If you follow the successful crowd, you will give buyers the sale method most common for their market.
Auctions are a good option if most homes in your area are sold in this manner, you need a sale within a defined period or your home is unique.
Many people believe that if a home put to auction does not sell on the day, it is a disaster. But research shows most homes that fail to sell on the day do sell quickly afterwards.
The benefit of the auction process is that it gives you an intense period of market feedback so you can adjust your price expectations. Get your pricing wrong with a private treaty process and your home can languish for months or even years.
No matter how great your home is, how creative and successful your marketing has been or even how strong the market is, negotiation is key.
Even if your negotiator is your agent, you, too, are involved. You need to be in a position of strength. One of the tricks is to put yourself in a buyer’s mindset. Learn what the buyer’s motivation is to buy your home.
Knowledge is power and you need to keep emotions out of it. A buyer often will try a low offer, and that upsets vendors. But see it as part of the game – and in many cases you would do the same. Don’t take things personally and remember that successful negotiating is one of the key reasons you are employing an agent, so let them handle it. If you trust them – you should because you vetted them thoroughly – follow their advice.
Article originally published in www.couriermail.com.au by Andrew Winter News Limited 8/5/2013
How to attract and keep top tenants in your rental property
Being a landlord isn’t always easy. Dealing with tenants who are bad payers or appear to be on a mission to turn your rental property into a rubbish tip can be time consuming and stressful.
Renters currently have the upper hand in many Australian cities. Inner-city Brisbane, for example, has experienced a high volume of apartment construction in recent years and landlords have had to reduce rents and offer incentives to lock in leases.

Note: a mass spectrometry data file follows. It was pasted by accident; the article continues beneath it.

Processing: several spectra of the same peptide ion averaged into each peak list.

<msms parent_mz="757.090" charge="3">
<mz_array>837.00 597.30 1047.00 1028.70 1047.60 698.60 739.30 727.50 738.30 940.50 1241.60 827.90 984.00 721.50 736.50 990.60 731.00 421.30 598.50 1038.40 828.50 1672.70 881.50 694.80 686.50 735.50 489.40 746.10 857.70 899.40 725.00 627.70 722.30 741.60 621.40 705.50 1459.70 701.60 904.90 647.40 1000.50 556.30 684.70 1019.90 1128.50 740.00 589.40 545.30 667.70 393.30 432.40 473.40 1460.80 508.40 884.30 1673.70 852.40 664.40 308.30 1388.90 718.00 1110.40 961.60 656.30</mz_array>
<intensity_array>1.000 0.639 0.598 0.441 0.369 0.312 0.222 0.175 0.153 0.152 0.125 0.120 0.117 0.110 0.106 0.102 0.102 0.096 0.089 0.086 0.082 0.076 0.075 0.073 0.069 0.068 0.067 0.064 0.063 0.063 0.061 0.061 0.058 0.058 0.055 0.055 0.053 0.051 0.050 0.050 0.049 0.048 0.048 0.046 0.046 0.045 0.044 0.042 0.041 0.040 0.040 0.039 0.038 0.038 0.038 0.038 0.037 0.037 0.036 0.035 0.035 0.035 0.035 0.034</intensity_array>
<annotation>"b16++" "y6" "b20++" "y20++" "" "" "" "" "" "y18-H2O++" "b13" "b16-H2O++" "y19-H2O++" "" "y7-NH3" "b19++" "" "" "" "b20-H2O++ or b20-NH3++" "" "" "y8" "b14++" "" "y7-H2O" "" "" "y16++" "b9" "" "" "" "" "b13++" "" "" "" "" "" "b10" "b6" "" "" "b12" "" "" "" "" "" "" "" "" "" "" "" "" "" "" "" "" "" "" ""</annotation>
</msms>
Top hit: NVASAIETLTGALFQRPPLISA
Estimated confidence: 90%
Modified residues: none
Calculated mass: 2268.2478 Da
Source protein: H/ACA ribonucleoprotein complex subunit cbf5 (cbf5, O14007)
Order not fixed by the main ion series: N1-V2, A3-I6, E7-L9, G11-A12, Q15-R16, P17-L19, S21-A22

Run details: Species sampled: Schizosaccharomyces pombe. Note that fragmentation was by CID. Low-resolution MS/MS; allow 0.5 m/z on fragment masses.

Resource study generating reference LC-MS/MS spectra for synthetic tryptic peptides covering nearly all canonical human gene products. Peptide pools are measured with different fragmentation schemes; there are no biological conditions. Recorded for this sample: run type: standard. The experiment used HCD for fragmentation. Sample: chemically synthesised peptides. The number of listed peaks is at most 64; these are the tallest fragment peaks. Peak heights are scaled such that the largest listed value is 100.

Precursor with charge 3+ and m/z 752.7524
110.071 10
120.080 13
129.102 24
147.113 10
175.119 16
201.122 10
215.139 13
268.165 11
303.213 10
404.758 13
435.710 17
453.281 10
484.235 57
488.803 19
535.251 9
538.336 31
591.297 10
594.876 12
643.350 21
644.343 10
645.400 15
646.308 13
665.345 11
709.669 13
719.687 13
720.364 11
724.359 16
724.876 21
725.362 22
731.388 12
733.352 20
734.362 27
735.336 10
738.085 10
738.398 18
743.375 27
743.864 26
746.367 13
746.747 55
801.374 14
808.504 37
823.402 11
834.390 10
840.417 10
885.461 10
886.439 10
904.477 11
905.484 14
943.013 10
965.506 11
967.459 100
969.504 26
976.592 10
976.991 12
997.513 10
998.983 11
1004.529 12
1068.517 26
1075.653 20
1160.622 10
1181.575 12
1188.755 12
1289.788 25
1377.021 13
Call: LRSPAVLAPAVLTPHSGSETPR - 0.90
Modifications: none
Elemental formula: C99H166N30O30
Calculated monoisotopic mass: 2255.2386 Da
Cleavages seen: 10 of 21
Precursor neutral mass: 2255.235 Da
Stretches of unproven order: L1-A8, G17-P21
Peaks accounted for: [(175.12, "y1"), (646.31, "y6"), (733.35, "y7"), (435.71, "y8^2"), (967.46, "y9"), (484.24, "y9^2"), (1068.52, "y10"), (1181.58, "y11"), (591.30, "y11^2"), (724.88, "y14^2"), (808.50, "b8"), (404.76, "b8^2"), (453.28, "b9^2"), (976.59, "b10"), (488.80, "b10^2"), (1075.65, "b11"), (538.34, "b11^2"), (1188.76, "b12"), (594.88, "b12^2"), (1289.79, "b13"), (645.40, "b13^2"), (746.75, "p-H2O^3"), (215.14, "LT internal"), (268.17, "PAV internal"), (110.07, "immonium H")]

With renters able to pick and choose, landlords need to try harder to ensure they attract –and keep – top quality tenants.
Here are some tips for achieving this:
Best face forward
The way you present and market your property will influence the type of interest you receive. If a rental property appears dirty and unkempt, prospective tenants may assume you’ll be equally lackadaisical once they’re in residence. This may be appealing to those who share your ‘relaxed’ approach to home and garden care, but it’s likely to be a turn-off for renters who keep things in proper order. The better the home looks and feels, the higher the calibre of applicants you’ll attract (and the higher the rent you can potentially command).
Faced with the choice between your dwelling and another that’s broadly equivalent, tenants are likely to go for the property that offers extras that add to their comfort. Installing air conditioners in the living room and main bedroom may tip the balance in your favour, or deter good sitting tenants from considering their options during the summer sizzle. Similarly, a dishwasher in the kitchen and freestanding wardrobes in bedrooms that lack built-ins are modest investments that can make a big difference.
Gardening made easy